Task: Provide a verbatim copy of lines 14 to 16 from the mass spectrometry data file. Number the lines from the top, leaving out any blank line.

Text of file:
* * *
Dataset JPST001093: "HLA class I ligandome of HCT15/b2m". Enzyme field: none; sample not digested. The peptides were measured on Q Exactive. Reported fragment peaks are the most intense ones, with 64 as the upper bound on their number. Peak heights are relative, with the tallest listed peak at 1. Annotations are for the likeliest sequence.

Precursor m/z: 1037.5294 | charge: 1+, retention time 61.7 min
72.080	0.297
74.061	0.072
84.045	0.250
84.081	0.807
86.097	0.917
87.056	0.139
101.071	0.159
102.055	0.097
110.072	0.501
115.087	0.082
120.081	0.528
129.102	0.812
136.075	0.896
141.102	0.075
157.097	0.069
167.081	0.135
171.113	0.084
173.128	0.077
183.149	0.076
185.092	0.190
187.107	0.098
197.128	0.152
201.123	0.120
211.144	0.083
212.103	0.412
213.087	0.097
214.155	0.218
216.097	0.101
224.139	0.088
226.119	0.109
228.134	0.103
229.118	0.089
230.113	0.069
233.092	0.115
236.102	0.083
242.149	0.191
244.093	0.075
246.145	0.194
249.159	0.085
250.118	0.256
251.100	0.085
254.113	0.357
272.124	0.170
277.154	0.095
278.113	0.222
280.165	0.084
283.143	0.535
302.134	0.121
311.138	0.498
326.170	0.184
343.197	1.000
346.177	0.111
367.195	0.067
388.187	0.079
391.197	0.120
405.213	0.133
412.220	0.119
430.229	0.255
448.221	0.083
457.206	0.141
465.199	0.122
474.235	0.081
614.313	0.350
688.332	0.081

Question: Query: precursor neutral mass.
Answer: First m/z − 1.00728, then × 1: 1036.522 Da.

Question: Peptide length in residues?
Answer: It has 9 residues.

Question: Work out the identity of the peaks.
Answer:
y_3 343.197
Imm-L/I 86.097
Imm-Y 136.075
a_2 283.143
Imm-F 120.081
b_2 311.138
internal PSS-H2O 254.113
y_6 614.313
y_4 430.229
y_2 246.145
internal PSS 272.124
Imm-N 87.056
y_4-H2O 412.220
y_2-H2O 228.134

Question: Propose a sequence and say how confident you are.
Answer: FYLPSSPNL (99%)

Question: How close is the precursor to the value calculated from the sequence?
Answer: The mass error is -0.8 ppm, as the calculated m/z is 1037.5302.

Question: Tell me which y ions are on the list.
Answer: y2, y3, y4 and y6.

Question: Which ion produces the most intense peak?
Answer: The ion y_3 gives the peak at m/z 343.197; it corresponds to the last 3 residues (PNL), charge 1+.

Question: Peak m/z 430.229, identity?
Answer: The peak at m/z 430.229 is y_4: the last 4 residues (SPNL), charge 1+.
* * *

129.102	0.812
136.075	0.896
141.102	0.075